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Let $P$ and $Q$ be monic polynomials with integer coefficients and degrees $n$ and $d$ respectively, where $d\mid n$. Suppose there are infinitely many pairs of positive integers $(a,b)$ for which $P(a)=Q(b)$.

I would like to determine if exists a polynomial $R$ with integer coefficients such that $$P(x)=Q(R(x))$$

The second half of polynomials such that $P(k)=Q(l)$ for all integer $k$ is related though the condition here is weaker. I suspect the answer is yes (for polynomials, I've seen often that if some property occurs infinitely often then it occurs always).

My guess would be that we somehow construct a polynomial related to $P$ and $Q$ that ends up having infinitely many roots because of the infinitely many pairs $(a,b)$, so that we can force $P$ to conform to some sort of polynomial in $Q$. I'm not quite sure what to make of the $d\mid n$ condition; perhaps this could be strengthened? I haven't been able to find a counterexample that forces the divisibility.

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  • $\begingroup$ Not sure if helpful at all but some ideas here. (1) Let the coefficient be $p_1,p_2,...,p_n$ and $q_1,q_2,...q_d$ respectively, then if we treat these coefficients as variables we essentially have $n+d$ unknowns but infinitely many equations. This could make use of the infinite pairs condition. (2) For the construction thing, it could be helpful to define $Q^{-1}$ in some way, and indeed that is true in some small cases where $Q^{-1}$ is calculable, but I wasn't able to proceed any further than that. $\endgroup$
    – cr001
    Commented Aug 9, 2020 at 16:57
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    $\begingroup$ Lastly, the divisibility condition is necessary. $P(x)=x^3$ and $Q(x)=x^2$ will give a counter example: no $R$ exists and infinitely many integer pairs $P(n^2)=Q(n^3)$ exist. $\endgroup$
    – cr001
    Commented Aug 9, 2020 at 17:00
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    $\begingroup$ I think that by Faltings' theorem, the curve $P(x)=Q(y)$ must have genus $\le1$. By Siegel's theorem the same holds in genus $1$. That leaves genus zero. Don't know for sure, but I suspect this to be true, the function field is rational after all, and that should/could help. Hmm. I should look at the curve one component at a time. And let's keep in mind Carl's (now deleted) answer as well. $\endgroup$ Commented Aug 14, 2020 at 12:42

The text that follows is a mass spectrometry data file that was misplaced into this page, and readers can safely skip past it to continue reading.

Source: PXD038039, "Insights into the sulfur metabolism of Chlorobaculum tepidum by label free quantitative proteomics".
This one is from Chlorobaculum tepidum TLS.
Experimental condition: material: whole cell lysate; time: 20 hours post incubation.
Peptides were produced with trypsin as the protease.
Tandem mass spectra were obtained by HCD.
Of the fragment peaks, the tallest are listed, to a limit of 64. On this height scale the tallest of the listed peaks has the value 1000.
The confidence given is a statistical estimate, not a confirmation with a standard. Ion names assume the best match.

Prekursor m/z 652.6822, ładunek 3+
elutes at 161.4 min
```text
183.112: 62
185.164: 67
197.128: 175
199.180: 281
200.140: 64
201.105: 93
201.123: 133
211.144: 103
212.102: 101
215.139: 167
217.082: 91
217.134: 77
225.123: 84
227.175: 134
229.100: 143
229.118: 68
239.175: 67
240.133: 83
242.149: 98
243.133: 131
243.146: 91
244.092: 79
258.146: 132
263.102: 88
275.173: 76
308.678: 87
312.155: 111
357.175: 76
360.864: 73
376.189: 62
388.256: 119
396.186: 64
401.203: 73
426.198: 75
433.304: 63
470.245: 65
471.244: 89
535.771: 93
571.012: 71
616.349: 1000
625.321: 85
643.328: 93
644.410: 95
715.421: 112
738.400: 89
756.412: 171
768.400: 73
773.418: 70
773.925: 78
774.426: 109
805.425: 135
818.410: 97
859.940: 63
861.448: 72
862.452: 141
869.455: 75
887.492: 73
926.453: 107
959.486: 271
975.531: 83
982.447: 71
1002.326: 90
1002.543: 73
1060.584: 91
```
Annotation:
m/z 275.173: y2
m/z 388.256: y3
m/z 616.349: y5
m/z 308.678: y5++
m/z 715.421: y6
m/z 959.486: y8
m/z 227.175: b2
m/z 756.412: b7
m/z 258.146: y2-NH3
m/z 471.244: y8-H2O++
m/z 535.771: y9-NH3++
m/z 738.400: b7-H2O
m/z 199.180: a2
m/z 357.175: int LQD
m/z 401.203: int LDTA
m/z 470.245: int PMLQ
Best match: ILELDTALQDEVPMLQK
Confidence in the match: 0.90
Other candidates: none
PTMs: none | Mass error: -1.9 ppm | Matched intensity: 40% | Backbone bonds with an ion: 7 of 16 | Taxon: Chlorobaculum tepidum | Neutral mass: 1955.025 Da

• $\begingroup$ I checked out old suggestions to the Pearl Dive. This question was endorsed by Will Jagy. Unfortunately I forgot to act on it in a timely manner. $\endgroup$ Commented Apr 24, 2022 at 6:19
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    $\begingroup$ Anyway, interesting related contributions are all eligible for the bounty. Sil's answer may be difficult to beat, but let's have a jam session. $\endgroup$ Commented Apr 24, 2022 at 6:20

1 Answer 1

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Todd Cochrane's article The Diophantine Equation $f(x) = g(y)$ provides a theorem which guarantees existence of a rational polynomial $R(x)$. Specifically if \begin{align} P(x) \equiv a_nx^n&+a_{n-1}x^{n-1}+\dots+a_0\\ &=b_my^m+b_{m-1}y^{m-1}+\dots+b_0 \equiv Q(y),\tag{*} \end{align} then the following is true (proof can be found in the article):

Suppose that $m \mid n$ and that $(a_n/b_m)$ is the $m$-th power of a rational number. Then either

  1. $P(x)=Q(R(x))$ for some polynomial $R(x)$ with rational coefficients taking integral values at infinitely many integers; or
  2. equation $(*)$ has at most finitely many integral solutions.

In our case $a_n/b_m=1$ is $m$-th power of rational number $1$. Also by assumption, we have infinitely many solutions of equation $(*)$, so the above gives us $P(x)=Q(R(x))$ with $R(x)$ over rationals. Furthermore since $Q(x)$ is monic, $R(x)$ cannot have a non-integral coefficient - that would either force some of the coefficients of $P(x)$ to be non-integral as well (see this nice proof from Doctor Who), or $Q(x)$ to be a constant polynomial (in which case we can trivially choose any $R(x)$ anyway).

So in any case, under given conditions existence of desired polynomial $R(x)$ over integers follows.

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